Universal’s Dark Universe Thrust Into Jeopardy As Top Producers Walk


It seems Universal’s fledging Dark Universe is at risk of flatlining.

Sources close to The Hollywood Reporter claim Alex Kurtzman (Star Trek: Discovery) and Chris Morgan are no longer involved in the wildly ambitious franchise, which arguably got off on the wrong foot after The Mummy was torn to shreds by critics earlier this year.

Despite a global haul in excess of $400 million, the Tom Cruise-fronted epic wound up costing Universal close to $95 million, and it didn’t take long before the Powers That Be pumped the brakes on the Dark Universe to reassess the situation. Indeed, that soul-searching led to Bride of Frankenstein being unceremoniously yanked from Universal’s release slate, at which point the horror spinoff also lost Angelina Jolie. Writer-director Bill Condon (Beauty and the Beast) is still in the process of hashing out a script, though, according to THR’s sources.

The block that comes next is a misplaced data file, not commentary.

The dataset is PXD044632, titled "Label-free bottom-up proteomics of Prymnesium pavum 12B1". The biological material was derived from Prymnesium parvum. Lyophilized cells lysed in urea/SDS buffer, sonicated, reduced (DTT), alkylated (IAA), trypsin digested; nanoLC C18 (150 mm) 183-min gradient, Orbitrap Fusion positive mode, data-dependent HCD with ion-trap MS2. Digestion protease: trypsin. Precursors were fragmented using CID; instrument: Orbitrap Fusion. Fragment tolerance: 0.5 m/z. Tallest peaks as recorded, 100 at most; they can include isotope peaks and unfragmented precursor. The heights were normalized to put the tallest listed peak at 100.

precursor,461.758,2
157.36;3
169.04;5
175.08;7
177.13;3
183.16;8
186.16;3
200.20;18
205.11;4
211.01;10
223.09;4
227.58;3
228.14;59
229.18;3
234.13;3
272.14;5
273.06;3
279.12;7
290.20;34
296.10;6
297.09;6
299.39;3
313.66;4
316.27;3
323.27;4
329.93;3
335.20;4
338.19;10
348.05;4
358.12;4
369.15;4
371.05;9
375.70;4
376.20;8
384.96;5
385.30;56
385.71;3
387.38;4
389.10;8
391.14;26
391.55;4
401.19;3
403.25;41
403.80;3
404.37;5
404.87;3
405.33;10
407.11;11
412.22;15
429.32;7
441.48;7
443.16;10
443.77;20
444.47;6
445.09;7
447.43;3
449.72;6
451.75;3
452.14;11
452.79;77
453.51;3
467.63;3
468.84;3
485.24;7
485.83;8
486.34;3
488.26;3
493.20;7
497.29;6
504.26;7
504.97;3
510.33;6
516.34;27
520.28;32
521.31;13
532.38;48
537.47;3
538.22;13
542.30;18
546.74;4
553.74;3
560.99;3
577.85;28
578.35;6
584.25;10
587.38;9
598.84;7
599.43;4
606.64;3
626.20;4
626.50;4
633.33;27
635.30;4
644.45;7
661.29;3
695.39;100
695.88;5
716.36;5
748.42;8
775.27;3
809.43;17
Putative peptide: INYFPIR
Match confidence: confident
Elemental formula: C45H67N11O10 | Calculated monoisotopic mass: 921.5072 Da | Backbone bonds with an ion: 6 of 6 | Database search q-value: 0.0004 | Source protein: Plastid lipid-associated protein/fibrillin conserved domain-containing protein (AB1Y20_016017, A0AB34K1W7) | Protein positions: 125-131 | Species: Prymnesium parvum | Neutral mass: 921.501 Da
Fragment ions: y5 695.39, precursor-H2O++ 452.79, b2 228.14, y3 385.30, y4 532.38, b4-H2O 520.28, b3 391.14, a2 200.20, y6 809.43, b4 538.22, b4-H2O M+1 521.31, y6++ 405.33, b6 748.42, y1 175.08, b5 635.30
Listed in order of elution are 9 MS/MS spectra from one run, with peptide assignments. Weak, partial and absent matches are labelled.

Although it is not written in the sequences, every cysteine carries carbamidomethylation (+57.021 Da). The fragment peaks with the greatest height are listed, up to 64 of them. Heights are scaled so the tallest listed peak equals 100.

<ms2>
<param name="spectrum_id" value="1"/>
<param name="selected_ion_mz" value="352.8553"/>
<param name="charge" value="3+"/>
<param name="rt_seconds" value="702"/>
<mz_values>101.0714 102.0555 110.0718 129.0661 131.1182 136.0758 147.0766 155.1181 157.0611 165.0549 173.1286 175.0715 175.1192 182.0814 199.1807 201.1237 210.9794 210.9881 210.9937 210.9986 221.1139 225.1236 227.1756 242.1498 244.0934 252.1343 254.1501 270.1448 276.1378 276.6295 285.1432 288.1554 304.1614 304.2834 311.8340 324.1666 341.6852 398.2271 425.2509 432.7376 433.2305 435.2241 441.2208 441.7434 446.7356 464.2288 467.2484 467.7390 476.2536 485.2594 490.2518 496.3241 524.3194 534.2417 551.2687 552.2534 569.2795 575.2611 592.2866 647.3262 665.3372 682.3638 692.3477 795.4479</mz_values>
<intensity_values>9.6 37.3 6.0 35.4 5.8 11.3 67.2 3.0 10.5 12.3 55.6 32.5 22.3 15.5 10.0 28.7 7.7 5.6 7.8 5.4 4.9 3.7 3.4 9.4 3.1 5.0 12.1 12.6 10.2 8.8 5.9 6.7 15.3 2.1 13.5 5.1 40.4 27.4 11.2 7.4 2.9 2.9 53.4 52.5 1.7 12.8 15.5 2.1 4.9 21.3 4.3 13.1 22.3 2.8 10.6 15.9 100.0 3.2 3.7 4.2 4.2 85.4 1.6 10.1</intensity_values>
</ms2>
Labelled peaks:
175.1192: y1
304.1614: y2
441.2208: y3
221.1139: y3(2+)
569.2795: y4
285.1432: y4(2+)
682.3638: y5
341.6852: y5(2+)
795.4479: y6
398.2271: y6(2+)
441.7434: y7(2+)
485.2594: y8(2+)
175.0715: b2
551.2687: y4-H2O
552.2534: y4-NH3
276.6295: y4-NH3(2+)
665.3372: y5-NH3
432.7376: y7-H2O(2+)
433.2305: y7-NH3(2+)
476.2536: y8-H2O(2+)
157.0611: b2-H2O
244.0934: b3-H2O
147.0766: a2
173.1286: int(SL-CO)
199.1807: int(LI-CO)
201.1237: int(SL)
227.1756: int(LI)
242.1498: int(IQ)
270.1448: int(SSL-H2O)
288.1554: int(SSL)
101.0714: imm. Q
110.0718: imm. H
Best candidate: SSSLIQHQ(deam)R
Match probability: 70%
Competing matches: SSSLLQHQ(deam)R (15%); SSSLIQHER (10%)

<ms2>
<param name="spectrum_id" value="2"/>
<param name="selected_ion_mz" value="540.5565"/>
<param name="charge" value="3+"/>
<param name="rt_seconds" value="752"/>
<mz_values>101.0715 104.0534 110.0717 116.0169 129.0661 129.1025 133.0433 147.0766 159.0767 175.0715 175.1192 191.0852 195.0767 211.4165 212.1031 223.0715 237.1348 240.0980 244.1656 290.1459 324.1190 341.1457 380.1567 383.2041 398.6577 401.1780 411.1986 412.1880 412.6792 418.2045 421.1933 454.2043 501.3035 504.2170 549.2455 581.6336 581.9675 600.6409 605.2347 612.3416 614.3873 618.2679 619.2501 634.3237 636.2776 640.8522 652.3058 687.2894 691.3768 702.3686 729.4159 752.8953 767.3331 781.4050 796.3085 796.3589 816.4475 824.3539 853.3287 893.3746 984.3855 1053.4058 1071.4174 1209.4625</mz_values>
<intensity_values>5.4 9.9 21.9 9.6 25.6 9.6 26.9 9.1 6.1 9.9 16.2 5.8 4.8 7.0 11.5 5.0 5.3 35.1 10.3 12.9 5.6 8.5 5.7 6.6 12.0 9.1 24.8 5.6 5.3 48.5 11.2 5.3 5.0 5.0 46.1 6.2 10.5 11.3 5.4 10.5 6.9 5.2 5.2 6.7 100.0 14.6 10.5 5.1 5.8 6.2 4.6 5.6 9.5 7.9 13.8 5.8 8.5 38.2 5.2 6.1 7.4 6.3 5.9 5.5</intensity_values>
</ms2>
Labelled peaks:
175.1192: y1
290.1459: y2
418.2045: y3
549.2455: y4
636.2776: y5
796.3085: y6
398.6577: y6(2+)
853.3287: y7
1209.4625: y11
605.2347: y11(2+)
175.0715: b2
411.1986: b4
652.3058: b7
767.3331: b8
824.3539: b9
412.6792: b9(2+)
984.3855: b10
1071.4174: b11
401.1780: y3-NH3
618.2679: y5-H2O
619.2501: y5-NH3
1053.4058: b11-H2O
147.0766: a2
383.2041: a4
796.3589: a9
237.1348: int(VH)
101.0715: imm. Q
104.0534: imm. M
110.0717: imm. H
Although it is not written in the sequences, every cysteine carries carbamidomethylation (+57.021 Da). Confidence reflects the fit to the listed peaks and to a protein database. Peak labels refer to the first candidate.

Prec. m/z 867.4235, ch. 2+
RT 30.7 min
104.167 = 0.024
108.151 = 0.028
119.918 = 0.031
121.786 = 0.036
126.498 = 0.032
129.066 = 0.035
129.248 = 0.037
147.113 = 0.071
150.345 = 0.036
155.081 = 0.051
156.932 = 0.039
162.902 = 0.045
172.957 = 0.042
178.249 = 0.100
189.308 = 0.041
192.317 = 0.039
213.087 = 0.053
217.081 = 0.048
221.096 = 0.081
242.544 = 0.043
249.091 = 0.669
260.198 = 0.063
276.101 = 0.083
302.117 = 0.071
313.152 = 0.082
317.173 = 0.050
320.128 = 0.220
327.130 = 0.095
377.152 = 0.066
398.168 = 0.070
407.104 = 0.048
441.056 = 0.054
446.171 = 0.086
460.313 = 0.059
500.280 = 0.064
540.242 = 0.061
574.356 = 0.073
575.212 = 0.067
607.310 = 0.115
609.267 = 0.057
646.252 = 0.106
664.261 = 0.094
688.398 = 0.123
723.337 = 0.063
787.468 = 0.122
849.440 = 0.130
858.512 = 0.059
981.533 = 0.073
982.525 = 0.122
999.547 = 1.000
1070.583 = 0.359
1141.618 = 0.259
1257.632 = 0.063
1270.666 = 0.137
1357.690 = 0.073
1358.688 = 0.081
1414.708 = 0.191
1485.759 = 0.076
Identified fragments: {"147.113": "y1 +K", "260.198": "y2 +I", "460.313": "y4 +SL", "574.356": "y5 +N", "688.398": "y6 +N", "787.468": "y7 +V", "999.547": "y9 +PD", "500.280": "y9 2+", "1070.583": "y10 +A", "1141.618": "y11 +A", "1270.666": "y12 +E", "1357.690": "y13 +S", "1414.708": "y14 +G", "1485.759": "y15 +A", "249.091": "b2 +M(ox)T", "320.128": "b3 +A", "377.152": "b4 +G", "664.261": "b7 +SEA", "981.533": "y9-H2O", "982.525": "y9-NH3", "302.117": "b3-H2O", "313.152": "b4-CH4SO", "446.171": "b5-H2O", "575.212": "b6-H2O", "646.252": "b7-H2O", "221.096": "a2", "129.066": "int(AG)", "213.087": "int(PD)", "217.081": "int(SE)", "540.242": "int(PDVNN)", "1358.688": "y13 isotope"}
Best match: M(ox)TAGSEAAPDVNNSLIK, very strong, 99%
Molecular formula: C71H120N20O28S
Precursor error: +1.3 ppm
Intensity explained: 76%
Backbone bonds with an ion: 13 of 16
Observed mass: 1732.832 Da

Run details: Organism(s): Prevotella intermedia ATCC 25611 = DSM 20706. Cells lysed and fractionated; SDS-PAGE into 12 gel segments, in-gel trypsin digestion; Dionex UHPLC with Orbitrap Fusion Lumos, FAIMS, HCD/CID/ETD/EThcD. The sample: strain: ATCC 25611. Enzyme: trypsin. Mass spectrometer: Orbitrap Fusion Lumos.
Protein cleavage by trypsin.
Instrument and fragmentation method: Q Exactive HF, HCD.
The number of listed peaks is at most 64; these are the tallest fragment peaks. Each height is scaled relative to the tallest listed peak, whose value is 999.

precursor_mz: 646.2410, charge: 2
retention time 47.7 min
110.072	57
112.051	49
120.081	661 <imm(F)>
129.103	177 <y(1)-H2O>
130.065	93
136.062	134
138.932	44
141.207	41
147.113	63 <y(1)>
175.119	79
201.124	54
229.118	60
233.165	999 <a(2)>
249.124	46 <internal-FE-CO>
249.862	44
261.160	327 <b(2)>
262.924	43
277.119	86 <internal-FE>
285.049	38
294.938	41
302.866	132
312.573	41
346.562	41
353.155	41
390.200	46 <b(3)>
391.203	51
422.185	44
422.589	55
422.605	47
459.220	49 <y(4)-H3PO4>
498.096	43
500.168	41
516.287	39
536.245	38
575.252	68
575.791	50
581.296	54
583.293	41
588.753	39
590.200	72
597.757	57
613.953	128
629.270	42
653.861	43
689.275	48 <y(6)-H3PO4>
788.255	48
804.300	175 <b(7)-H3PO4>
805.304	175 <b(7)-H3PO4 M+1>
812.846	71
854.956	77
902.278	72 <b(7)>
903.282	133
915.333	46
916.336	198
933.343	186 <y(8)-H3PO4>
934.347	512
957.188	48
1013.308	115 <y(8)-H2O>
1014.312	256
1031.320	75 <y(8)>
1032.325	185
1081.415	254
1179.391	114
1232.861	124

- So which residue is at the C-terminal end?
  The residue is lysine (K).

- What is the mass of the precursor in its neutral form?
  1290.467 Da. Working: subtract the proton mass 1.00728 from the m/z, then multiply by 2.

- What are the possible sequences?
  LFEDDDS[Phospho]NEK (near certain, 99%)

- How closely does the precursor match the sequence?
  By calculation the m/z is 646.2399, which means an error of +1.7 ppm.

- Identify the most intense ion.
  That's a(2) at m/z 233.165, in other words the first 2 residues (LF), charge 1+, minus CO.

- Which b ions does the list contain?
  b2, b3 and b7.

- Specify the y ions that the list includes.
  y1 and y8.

Circling back to Alex Kurtzman and Chris Morgan’s departure, and we understand the former plans to double down on his TV output, beginning with Star Trek: Discovery over on CBS All Access. As for Morgan, he’s back-pedaled all the way into Universal’s Fast and the Furious franchise, where his first port of call will be writing a spinoff movie featuring Dwayne Johnson and Jason Statham.

But where does this leave the Dark Universe? Well, according to Universal’s president of production Peter Cramer, the studio is no longer “rushing to meet a release date,” and is said to be mulling over the idea of one-off horror movies that aren’t necessarily tied to a film universe.

We’ve learned many lessons throughout the creative process on Dark Universe so far, and we are viewing these titles as filmmaker-driven vehicles, each with their own distinct vision. We are not rushing to meet a release date and will move forward with these films when we feel they are the best versions of themselves.

Perhaps this will lend Universal a chance to course-correct its Dark Universe? It’s too soon to tell, but considering that movies based on The Invisible Man (Johnny Depp), Dr. Jekyll (Russell Crowe) and Frankenstein’s Monster (Javier Bardem) have all been floated in the past, there may still be life on the old dog yet. Even after the loss of Alex Kurtzman and Chris Morgan.